Grapevine Whine - "Misreading" the New York Times?
Reported by Nancy - November 29, 2005 -
Brit Hume's week-long vacation doesn't seem to have improved his attitude. Hume led off his Grapevine segment on Special Report last night (11/28) with an item that attacked -- surprise, surprise -- the New York Times.
At 6:27pm (ET) Hume read a teaser: "retailers are happy but the New York Times finds a cloud over the weekend anyway." Following an ad break & headlines, he then led off the Grapevine with this "picking;"
US retailers recorded sales of $27.8 billion over the Thanksgiving weekend & the National Retail Federation says the industry is on track for its second biggest season since 1999. Weekend sales were up 22% over a year ago and discount chains and online retailers reported record sales. So how does The New York Times report the good news? On the front page of its business section, The Times notes that shoppers avoided mall-based specialty stores in favor of the discount retailers, reporting that Friday's mall sales dropped nearly a full percentage point from last year.
Comments: Is Hume incapable of reading? Does he assumes his viewers are equally incapable? The article is a (dare I say it?) fair & balanced look at the start of the holiday shopping season. Here's the article, Mall Stores See Trouble in Sales Data . Read it carefully. Note that it does indeed mention both the positive & negative shopping trends from the holiday weekend. Those are called FACTS, for FoxFans unfamiliar with the concept.
Here are the key excerpts:
... consumers mobbed discount chains ... but largely shopped right past other specialty retailers at the mall. The disparity, analysts said, could indicate a tough season ahead for clothing retailers like Gap and AĂŠropostale and even deeper discounts for shoppers....
ShopperTrak, which measures purchases at 45,000 mall-based merchants, found that sales for the day after Thanksgiving fell 0.9 percent from last year, to $8.01 billion, a figure not adjusted for inflation.
The winners ... were the discount chains with locations outside the malls, apparently the beneficiaries of an 11.4 percent increase in weekend spending among Visa USA cardholders. Wal-Mart reported that a record 10 million shoppers walked through its doors before noon Friday. ... the company said Friday sales "exceeded plans" and that consumers continued to shop after the early discounts expired.
It appeared that the Web snatched at least some of the traditional mall business. ComScore Networks, a market research firm, said online purchases rose 22 percent for the day after Thanksgiving, to $305 million.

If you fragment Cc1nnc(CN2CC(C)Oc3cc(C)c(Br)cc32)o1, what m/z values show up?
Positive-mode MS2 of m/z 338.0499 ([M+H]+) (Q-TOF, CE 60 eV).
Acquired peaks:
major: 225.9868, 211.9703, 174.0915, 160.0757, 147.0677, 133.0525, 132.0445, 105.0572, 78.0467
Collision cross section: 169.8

Discounting at mall-based stores nevertheless may have lowered their overall sales for Friday, said Bill Martin, one of ShopperTrak's founders.
... the National Retail Federation stood by its forecast for the holiday season yesterday. It expects sales to rise 6 percent over 2004, which would make this year's performance good, but by no means great. Since 1999, when sales grew more than 8 percent, merchants have learned to live with more modest gains.
In a survey of more than 4,000 consumers over the weekend, the federation found that 61 percent made purchases at discount retailers, 47 percent at department stores and 41 percent at specialty stores. Over all, it estimated that the weekend's spending would rise 22 percent, to $27.8 billion.
A handful of department stores proved a bright spot at the mall. J. C. Penney ... said Black Friday broke a record for customer traffic and sales.
[Visa] said purchases of computers and electronics, a category ShopperTrak largely overlooks because the biggest sellers have moved out of the malls, rose 20.6 percent. Spending on home furnishings, meanwhile, jumped 14.1 percent. "You don't make those kinds of purchases if you are not feeling somewhat comfortable with your financial position," said Paul Cohen, a vice president at Visa.
And how's this for a booboo (emphasis added):
*Hume: "US retailers recorded sales of $27.8 billion over the Thanksgiving weekend"
*NYT: "it [the National Retail Federation] estimated that the weekend's spending would rise 22 percent, to $27.8 billion.
Which was it? Recorded or estimated?
Sounds to me like Hume was just whining because the article wasn't a 30-second cheerleading soundbite. On this story, Fox has to cede the "fair & balanced" tagline to the New York Times.
If you'd like to complain to Fox about this, email: email@example.com
NOTE TO READERS: Please stay on topic (Hume's apparent incomprehension of a simple newspaper article, Fox's repeated attacks on the New York Times). O/T comments will be deleted. Thanks.